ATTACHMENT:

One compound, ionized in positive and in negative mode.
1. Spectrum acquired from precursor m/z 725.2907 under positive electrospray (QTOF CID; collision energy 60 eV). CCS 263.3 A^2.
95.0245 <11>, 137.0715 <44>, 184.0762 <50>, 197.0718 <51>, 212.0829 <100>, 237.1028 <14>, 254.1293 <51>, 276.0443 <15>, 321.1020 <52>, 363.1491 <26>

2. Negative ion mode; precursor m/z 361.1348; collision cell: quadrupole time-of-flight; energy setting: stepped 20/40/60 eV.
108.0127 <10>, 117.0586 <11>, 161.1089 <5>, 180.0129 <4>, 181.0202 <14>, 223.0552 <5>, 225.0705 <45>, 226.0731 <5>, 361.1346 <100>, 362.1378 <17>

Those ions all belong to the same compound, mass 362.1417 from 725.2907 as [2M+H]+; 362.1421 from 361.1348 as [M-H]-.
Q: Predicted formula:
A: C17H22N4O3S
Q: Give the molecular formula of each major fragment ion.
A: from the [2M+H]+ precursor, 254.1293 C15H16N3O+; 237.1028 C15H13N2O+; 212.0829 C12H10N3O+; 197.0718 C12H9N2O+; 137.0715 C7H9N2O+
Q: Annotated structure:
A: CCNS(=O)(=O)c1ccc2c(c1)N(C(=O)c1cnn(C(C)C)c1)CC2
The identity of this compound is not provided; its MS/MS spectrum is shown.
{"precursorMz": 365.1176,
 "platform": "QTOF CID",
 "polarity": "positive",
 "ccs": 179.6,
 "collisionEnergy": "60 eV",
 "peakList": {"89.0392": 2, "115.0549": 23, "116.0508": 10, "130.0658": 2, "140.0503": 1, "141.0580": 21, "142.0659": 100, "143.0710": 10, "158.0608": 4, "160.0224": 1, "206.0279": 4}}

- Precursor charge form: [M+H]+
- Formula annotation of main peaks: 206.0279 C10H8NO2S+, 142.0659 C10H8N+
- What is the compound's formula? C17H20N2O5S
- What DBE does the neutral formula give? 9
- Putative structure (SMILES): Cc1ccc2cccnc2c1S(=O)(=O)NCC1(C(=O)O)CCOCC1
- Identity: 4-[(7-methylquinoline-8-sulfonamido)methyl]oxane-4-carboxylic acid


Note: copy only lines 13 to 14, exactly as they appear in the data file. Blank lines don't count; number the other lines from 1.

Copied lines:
The identity of this compound is not provided; its MS/MS spectrum is shown.
{"precursorMz": 365.1176,